KASU

Justice

This is the 6:04 KASU newscast for Friday, October 6th.  

This is the 6:04 KASU newscast for Thursday, October 5th.  

This is the 6:04 KASU newscast for Wednesday, October 4th.  

This is the 6:04 KASU newscast for Tuesday, October 3rd.  

This is the 6:04 KASU newscast for Monday, October 2nd.  

This is the 6:04 KASU newscast for Friday, September 29th.  

This is the 6:04 KASU newscast for Thursday, September 28th.  

LITTLE ROCK, Ark. (AP) — A federal judge has blocked an Arkansas anti-loitering law that opponents say unfairly targets panhandlers, calling it "plainly unconstitutional" and saying that other laws address the safety concerns state officials cited as the need for the restrictions.

This is the 6:04 KASU newscast for Wednesday, September 27th.  

This is the 6:04 KASU newscast for Tuesday, September 26th.  

Here are the stories reported this morning:

The anniversary of the desegregation of Central High School in Little Rock has brought national attention to Little Rock and renewed interest in the nine students who made history this month 60 years ago, even as a number of Little Rock residents talk of re-segregation of the school district and the ongoing state control of the city's public schools. 

At a symposium on Saturday, the Little Rock Nine and their families told stories about segregation. Ernest Green’s sister Judy said their parents inspired them to stand up.

Seven months after the Arkansas Supreme Court ruled Fayetteville's LGBT-inclusive civil rights ordinance did not comport with state law, a lower court must now decide if that law is even constitutional.

In Washington County Circuit Court before Judge Doug Martin, lawyers on both sides argued over discovery motions and the right to stay administration of Fayetteville's civil rights ordinance and enforcement commission. In place for two years, the ordinance was established explicitly to protect LGBT residents and visitors from discrimination -- because state law does not. 

Potential operators of medical marijuana cultivation facilities and dispensaries came together at a half-day symposium in Little Rock Wednesday to discuss their expectations of what the new industry will be like.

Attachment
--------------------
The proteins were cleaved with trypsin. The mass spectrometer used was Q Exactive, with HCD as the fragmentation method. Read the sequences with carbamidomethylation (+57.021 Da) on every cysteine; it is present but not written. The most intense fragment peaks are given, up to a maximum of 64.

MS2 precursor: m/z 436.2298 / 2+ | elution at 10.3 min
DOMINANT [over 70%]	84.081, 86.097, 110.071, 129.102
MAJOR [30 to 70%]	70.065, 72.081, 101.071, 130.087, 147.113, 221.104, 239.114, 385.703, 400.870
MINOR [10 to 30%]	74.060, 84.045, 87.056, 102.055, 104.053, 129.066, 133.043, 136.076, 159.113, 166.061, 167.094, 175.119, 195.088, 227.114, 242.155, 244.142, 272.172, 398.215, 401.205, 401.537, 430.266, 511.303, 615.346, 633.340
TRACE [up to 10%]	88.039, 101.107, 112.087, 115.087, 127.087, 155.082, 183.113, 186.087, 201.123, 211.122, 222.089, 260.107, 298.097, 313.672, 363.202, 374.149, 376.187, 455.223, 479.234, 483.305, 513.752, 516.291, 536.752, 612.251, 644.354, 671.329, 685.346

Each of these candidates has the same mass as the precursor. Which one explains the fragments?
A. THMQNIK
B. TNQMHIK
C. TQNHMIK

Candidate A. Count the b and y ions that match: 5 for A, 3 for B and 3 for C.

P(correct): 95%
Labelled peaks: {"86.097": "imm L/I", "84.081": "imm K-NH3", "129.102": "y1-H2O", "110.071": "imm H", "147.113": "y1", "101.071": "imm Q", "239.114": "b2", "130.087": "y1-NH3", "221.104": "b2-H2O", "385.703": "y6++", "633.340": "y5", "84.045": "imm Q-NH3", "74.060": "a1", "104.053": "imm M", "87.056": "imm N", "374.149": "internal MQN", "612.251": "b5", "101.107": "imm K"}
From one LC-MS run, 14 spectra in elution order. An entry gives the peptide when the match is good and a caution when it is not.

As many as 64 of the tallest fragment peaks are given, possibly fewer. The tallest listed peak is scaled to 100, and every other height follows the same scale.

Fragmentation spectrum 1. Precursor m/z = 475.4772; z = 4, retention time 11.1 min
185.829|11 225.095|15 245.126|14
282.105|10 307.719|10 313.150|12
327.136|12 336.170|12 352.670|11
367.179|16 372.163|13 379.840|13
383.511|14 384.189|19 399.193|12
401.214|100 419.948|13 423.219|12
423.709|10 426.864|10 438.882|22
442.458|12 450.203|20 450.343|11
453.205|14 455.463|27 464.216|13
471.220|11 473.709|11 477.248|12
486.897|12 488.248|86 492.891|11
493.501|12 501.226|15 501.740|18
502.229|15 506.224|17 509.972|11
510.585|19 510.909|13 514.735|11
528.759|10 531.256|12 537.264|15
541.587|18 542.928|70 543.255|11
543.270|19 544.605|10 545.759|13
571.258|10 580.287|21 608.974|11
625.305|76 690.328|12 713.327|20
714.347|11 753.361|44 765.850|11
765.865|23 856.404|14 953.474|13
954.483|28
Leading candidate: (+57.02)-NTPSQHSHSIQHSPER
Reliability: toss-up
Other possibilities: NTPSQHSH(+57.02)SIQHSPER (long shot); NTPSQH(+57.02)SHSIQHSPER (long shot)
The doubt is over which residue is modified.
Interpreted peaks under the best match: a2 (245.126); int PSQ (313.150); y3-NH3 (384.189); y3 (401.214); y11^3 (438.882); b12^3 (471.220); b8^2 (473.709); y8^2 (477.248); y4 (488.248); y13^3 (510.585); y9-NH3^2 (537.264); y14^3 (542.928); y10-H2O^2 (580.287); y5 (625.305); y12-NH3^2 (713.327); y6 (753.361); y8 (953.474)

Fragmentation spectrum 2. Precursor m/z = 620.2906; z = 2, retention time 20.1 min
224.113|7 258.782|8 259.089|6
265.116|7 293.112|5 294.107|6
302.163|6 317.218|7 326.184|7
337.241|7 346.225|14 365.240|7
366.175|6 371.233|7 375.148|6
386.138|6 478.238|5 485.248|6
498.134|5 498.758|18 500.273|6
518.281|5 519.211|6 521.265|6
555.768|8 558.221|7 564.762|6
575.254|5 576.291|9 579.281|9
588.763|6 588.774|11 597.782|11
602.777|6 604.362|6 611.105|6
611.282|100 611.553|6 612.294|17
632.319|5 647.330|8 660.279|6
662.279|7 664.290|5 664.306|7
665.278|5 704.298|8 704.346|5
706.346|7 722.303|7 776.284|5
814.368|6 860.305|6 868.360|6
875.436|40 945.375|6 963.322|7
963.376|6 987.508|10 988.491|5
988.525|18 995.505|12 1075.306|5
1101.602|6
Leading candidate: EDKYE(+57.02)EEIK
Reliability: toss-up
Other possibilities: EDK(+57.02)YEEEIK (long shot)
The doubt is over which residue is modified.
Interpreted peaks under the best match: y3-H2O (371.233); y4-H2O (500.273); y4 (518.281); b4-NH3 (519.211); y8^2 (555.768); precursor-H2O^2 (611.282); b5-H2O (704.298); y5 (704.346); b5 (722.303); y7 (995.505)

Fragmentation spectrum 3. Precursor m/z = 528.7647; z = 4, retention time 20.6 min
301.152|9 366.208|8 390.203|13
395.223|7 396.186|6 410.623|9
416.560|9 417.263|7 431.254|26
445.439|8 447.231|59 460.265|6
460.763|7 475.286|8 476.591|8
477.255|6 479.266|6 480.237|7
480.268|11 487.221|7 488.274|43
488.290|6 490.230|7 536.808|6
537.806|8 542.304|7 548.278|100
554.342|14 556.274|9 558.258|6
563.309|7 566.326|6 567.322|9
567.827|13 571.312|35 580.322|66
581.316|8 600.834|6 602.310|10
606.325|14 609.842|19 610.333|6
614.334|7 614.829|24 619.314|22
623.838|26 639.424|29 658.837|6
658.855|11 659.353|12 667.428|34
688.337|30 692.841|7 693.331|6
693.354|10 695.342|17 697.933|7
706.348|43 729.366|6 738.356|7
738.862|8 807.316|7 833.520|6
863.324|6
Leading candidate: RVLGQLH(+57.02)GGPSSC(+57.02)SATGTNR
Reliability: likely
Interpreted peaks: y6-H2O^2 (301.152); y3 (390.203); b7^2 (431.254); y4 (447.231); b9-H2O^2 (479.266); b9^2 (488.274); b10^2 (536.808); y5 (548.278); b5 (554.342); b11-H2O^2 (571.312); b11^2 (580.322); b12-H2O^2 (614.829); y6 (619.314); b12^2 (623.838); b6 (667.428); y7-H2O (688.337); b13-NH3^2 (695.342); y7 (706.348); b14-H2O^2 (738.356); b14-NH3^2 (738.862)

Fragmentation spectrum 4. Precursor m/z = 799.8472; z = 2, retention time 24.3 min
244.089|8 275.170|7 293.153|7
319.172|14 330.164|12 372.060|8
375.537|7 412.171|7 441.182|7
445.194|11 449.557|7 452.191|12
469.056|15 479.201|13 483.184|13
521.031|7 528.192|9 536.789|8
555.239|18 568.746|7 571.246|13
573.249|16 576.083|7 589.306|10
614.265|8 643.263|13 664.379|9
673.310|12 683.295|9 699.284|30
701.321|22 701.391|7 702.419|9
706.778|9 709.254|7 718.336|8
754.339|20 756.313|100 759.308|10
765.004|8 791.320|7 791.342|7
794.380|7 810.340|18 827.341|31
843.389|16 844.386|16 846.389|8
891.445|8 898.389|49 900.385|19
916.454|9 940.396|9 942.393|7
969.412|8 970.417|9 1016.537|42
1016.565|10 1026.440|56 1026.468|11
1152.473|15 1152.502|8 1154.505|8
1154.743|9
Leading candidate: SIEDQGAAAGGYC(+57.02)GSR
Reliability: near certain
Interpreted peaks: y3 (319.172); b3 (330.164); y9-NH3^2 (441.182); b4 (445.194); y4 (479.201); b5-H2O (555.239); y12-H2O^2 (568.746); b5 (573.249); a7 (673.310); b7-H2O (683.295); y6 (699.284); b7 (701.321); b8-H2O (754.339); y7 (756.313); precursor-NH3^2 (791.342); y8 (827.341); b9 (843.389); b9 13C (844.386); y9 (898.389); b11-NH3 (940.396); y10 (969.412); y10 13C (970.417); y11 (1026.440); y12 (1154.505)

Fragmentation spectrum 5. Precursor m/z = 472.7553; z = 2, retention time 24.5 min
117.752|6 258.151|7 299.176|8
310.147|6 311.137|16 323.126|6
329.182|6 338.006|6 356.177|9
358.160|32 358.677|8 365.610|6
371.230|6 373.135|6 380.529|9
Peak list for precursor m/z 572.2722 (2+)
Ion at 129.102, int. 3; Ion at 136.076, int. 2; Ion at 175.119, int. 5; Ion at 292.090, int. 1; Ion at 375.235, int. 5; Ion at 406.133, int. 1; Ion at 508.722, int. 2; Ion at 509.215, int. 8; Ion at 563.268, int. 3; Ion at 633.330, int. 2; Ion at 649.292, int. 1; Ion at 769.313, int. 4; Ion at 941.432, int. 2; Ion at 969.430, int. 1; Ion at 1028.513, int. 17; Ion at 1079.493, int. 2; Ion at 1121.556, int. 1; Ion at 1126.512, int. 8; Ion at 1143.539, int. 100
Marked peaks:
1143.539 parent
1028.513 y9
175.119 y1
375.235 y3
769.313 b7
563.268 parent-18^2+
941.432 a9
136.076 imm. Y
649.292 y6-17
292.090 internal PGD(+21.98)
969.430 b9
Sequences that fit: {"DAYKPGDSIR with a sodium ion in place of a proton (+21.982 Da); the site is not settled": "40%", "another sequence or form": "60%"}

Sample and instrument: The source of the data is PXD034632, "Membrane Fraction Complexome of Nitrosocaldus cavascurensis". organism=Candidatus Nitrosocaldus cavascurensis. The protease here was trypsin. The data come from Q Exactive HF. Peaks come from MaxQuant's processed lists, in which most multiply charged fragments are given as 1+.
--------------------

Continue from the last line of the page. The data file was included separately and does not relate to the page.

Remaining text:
Among the attendees was TV host Montel Williams, who gave the keynote address at the event organized by the Arkansas Medical Marijuana Association. Williams has multiple sclerosis, and has long advocated for medicinal cannabis use. His visit had added significance, since he recently accepted a position on the association’s board.

Arkansas' highest court says Pulaski County judges can hold resentencing hearings for seven inmates sentenced to life terms as juveniles, potentially setting a course for how courts statewide should handle cases from similar inmates in other counties.

The U.S. Supreme Court has said juvenile offenders cannot be sentenced to life terms without at least a chance at parole. Arkansas legislators subsequently declared such inmates parole-eligible after a term of years, but Pulaski County judges want each inmate to receive an individualized resentencing hearing.

This is the 6:04 KASU newscast for Friday, September 22th.  

Here are the stories reported this morning:

LITTLE ROCK, Ark. (AP) — Government lawyers want Arkansas' highest court to reverse a ruling that requires prison officials to reveal more information about their execution drugs, saying further disclosure would make it impossible for the state to acquire lethal injection drugs.

This is the 6:04 KASU newscast for Thursday, September 21th.  

Judge to decide if state must provide execution drug labels

LITTLE ROCK, Ark. (AP) — An Arkansas judge has opened a hearing on whether the state must give a lawyer package labels from recently acquired execution drugs.

Lawyer Steven Shults says the state's Freedom of Information law requires Arkansas to hand over information about the drugs.

Lawyers for the state say a different portion of the law says the material must be kept secret.

ST. JOSEPH, Mo. (AP) — The Missouri State Highway Patrol troopers will all be carrying an opioid overdose reversal medication once they complete training.

The News-Press reports troopers, park rangers and conservation agents gathered at the patrol's headquarters on last month for training on how to use Naloxone, also known as Narcan.

This is the 6:04 KASU newscast for Tuesday, September 19th.  Here are the stories reported this morning:

LITTLE ROCK, Ark. (AP) — An Arkansas trial has been delayed for a Tennessee rapper and his bodyguard, who face federal weapons charges

The scheduled Monday trial of Ricky Hampton, who performs as Finese2Tymes, and bodyguard Kentrell Gwynn, both of Memphis, was postponed on Friday until March 19.

Hampton is charged with being a felon in possession of a firearm in connection with a shooting outside a nightclub in eastern Arkansas and Gwynn is charged with providing a felon with a firearm and with providing armed security to a felon.

Both have pleaded not guilty.

This is the 6:04 KASU newscast for Monday, September 18th.  Here are the stories reported this morning:

This is the 6:04 KASU newscast for Thursday, September 14th.  Here are the stories reported this morning:

MOUNTAIN HOME, Ark. (AP) — Voters in Baxter County have approved two sales tax measures that will expand the county jail and fund Mountain Home's fire and police departments.

Voters on Tuesday approved an eight-month, 1 percent sales tax that will pay for 50 new beds at the Baxter County jail, along with a 0.25 percent sales tax to pay for maintenance and operation of the jail.

This is the 6:04 KASU newscast for Tuesday, September 12th.  Here are the headlines reported this morning:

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